SEO Benefits Of Responsive Sites: Leap Past Competitors
Posted: 27th April 2013
Nowadays, more people are using their phone or tablet for browsing than ever before. In fact, statistics show that over 56% of people in the USA are using their mobile devices on a regular basis to browse the web.
For businesses looking to take advantage of this increasingly commonplace happening, responsive website design is a must. It’s not a fad, or attractive gimmick – but something businesses who want a mobile web presence, need to invest in, now.
Responsive design is quite a simple concept. The idea is that sites respond to the device they are being viewed on and position themselves on the display in order of shape, size and importance. In doing so, any website can fit comfortable on any display. Something that traditional websites, unresponsive mobile websites and apps don’t facilitate comfortably.
In addition, responsive design is also acclaimed as a big plus for SEO in mobile searches – something that’s increasingly pivotal owing to current trends.
A responsive site provides the user with a clear and very usable layout of the site. It means that the amount of pinching and zooming is minimised and creates an overall more functional experience.
Traditional sites are hard to read on small screens, take a lot of zooming in and out and are in a way an annoyance. This increase bounce rates by up to 61% – something Google notes and applies to mobile SERPs. It then in part allocates rankings in accordance with the bounce rate.
Traditional mobile sites can be quite awkward too and as they differ per device and also from the desktop website design, things are positioned differently and this can also lead to a lower quality user experience. Responsive sites on the other hand, provide clear content, where it’s required and offer a better user experience, lower bounce rate and also aid SEO.
A mobile site is a separate site to the original desktop site and it’s known on occasion to cause duplicate content and two sites competing for the same place unless it is no-follow. This can mean that if things go awry users could end up on the wrong version of your site depending on the device in use – then you’ll need to consult IT services.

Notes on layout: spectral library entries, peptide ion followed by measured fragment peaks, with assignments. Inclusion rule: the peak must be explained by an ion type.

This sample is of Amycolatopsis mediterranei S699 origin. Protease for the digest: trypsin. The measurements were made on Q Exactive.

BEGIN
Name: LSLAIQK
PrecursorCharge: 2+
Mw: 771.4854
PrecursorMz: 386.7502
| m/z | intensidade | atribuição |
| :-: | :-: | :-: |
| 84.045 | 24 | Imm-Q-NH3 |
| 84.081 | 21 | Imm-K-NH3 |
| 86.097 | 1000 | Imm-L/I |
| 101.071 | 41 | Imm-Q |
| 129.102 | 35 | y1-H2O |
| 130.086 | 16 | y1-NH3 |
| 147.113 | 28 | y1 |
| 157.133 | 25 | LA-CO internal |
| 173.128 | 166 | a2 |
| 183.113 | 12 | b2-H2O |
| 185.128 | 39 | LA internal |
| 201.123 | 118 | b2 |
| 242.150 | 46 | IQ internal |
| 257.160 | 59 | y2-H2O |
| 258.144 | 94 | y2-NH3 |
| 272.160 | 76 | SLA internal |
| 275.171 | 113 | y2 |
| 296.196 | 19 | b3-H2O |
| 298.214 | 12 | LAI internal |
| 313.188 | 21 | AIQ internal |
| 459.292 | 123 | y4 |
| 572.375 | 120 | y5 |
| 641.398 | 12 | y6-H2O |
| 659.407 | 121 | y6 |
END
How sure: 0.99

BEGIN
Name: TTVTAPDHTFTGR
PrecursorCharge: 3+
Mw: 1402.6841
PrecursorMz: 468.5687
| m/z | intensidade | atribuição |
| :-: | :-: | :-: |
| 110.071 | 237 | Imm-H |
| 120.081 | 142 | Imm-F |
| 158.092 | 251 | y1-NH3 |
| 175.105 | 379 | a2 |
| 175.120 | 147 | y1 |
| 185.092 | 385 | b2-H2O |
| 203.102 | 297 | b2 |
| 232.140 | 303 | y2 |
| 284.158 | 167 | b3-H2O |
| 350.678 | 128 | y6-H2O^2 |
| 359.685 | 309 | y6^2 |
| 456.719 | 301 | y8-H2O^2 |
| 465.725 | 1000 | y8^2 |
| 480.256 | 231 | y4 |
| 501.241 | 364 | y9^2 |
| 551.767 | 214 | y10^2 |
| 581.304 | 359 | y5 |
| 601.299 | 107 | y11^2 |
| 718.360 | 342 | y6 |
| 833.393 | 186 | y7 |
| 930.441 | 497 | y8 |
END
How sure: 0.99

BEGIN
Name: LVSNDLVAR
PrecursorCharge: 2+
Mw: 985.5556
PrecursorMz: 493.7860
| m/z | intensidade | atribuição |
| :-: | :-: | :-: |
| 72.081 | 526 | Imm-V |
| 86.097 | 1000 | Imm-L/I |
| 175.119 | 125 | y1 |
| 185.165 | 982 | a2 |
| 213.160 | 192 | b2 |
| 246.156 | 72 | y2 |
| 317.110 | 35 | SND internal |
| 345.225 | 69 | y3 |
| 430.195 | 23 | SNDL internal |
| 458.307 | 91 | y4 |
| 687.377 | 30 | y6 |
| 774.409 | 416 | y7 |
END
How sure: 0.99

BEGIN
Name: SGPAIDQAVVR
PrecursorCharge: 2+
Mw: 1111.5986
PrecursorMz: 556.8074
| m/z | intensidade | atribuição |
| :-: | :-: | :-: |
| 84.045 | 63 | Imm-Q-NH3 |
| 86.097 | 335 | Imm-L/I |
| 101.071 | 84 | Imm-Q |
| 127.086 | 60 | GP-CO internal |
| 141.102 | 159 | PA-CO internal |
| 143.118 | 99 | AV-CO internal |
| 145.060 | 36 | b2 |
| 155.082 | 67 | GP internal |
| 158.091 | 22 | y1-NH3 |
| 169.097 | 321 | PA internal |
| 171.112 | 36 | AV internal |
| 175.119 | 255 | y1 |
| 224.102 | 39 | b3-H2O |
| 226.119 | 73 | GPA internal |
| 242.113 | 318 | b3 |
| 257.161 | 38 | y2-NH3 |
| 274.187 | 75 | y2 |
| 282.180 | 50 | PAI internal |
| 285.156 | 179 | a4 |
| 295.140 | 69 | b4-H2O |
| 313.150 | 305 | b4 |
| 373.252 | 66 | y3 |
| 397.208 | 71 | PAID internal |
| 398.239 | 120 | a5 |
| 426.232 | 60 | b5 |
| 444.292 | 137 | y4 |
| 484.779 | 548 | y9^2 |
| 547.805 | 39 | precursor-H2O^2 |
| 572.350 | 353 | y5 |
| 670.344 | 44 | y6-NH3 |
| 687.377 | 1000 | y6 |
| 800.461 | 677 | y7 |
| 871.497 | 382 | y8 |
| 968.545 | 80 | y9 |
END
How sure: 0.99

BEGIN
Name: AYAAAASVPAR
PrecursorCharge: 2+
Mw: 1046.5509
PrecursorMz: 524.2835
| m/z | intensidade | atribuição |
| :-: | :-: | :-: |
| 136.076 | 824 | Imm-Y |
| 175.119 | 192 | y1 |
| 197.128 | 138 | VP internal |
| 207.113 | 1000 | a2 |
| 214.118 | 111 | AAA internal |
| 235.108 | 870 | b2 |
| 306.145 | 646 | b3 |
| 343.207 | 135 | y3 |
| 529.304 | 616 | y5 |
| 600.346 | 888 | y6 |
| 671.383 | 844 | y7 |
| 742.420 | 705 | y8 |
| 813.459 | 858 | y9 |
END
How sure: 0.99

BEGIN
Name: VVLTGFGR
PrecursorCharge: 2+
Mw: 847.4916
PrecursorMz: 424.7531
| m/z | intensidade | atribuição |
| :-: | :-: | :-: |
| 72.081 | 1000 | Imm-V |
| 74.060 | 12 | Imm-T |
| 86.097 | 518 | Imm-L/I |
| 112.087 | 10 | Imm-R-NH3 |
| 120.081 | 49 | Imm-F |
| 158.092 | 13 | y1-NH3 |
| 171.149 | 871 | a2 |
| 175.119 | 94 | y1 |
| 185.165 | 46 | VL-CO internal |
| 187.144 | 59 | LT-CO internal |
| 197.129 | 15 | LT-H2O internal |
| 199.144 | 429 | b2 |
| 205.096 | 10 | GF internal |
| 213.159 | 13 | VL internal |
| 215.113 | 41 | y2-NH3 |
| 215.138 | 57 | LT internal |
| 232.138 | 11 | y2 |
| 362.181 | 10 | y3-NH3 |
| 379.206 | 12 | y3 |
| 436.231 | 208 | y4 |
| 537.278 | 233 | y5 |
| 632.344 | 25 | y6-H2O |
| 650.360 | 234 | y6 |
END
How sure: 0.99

It should also be noted it is possible to set mobile sites up with a script that detects what device is being used so the main desktop site is the site that ranks and features in the SERPS. If a mobile device accesses it, the script redirects to the mobile version of the site. However, for a first time site this can be a lot more trouble than a responsive site.
In a case where the owner already uses a highly complex website on asp or .net platforms moving to responsive is quite tricky, so they might want a simplified mobile version for mobile browsers. However, generally this is not the case.
This separation also can cause back link issues if the site is follow or if there are issues with canonical tags.
So, in certain cases if you have two separate sites your mobile site won’t benefit fully from your existing desktop site’s backlinks. However, if your site is a responsive site, it’s just one site and this means it has all the existing back links, allowing you to benefit whether on mobile or desktop.
It also means that you only have to care for one site – saving a lot of time and effort on site maintenance.
Responsive sites offer significant opportunities for businesses and are currently still being underutilised considering their SEO benefits among other things.
However, if you’re looking to meet the future industry standard and also get a jump at your competitors it’s very benefical.
Cormac Reynolds writes for Soho IT a company that offers IT services in London. He is a lover of great website design and has written about the area for a number of years.